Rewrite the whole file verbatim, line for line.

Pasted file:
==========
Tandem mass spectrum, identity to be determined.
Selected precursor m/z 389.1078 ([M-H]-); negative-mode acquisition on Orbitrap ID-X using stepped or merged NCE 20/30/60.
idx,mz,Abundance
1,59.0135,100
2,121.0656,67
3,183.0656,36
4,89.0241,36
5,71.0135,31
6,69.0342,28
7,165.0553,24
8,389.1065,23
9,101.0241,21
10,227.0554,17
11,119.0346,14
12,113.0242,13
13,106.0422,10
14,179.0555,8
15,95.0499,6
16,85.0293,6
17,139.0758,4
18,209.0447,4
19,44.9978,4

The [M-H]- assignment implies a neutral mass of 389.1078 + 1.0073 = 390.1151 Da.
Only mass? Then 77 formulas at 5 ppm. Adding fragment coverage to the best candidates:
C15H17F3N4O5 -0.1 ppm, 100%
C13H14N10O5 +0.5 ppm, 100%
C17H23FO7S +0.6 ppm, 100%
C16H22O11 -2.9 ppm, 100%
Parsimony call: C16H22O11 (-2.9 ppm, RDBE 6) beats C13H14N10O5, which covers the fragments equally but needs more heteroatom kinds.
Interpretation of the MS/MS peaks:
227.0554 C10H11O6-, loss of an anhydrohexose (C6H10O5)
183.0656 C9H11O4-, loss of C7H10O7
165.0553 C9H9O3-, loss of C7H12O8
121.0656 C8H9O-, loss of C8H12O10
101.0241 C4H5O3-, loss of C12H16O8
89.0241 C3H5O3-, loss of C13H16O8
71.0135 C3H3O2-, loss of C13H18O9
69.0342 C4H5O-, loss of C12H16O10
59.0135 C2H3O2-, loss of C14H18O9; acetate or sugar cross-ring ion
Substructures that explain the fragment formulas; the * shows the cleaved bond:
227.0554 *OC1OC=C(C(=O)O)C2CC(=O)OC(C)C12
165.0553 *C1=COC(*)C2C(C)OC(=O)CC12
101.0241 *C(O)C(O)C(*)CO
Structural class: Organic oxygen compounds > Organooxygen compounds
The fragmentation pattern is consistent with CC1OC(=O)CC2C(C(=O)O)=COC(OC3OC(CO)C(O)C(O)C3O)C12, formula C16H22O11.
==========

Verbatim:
Tandem mass spectrum, identity to be determined.
Selected precursor m/z 389.1078 ([M-H]-); negative-mode acquisition on Orbitrap ID-X using stepped or merged NCE 20/30/60.
idx,mz,Abundance
1,59.0135,100
2,121.0656,67
3,183.0656,36
4,89.0241,36
5,71.0135,31
6,69.0342,28
7,165.0553,24
8,389.1065,23
9,101.0241,21
10,227.0554,17
11,119.0346,14
12,113.0242,13
13,106.0422,10
14,179.0555,8
15,95.0499,6
16,85.0293,6
17,139.0758,4
18,209.0447,4
19,44.9978,4

The [M-H]- assignment implies a neutral mass of 389.1078 + 1.0073 = 390.1151 Da.
Only mass? Then 77 formulas at 5 ppm. Adding fragment coverage to the best candidates:
C15H17F3N4O5 -0.1 ppm, 100%
C13H14N10O5 +0.5 ppm, 100%
C17H23FO7S +0.6 ppm, 100%
C16H22O11 -2.9 ppm, 100%
Parsimony call: C16H22O11 (-2.9 ppm, RDBE 6) beats C13H14N10O5, which covers the fragments equally but needs more heteroatom kinds.
Interpretation of the MS/MS peaks:
227.0554 C10H11O6-, loss of an anhydrohexose (C6H10O5)
183.0656 C9H11O4-, loss of C7H10O7
165.0553 C9H9O3-, loss of C7H12O8
121.0656 C8H9O-, loss of C8H12O10
101.0241 C4H5O3-, loss of C12H16O8
89.0241 C3H5O3-, loss of C13H16O8
71.0135 C3H3O2-, loss of C13H18O9
69.0342 C4H5O-, loss of C12H16O10
59.0135 C2H3O2-, loss of C14H18O9; acetate or sugar cross-ring ion
Substructures that explain the fragment formulas; the * shows the cleaved bond:
227.0554 *OC1OC=C(C(=O)O)C2CC(=O)OC(C)C12
165.0553 *C1=COC(*)C2C(C)OC(=O)CC12
101.0241 *C(O)C(O)C(*)CO
Structural class: Organic oxygen compounds > Organooxygen compounds
The fragmentation pattern is consistent with CC1OC(=O)CC2C(C(=O)O)=COC(OC3OC(CO)C(O)C(O)C3O)C12, formula C16H22O11.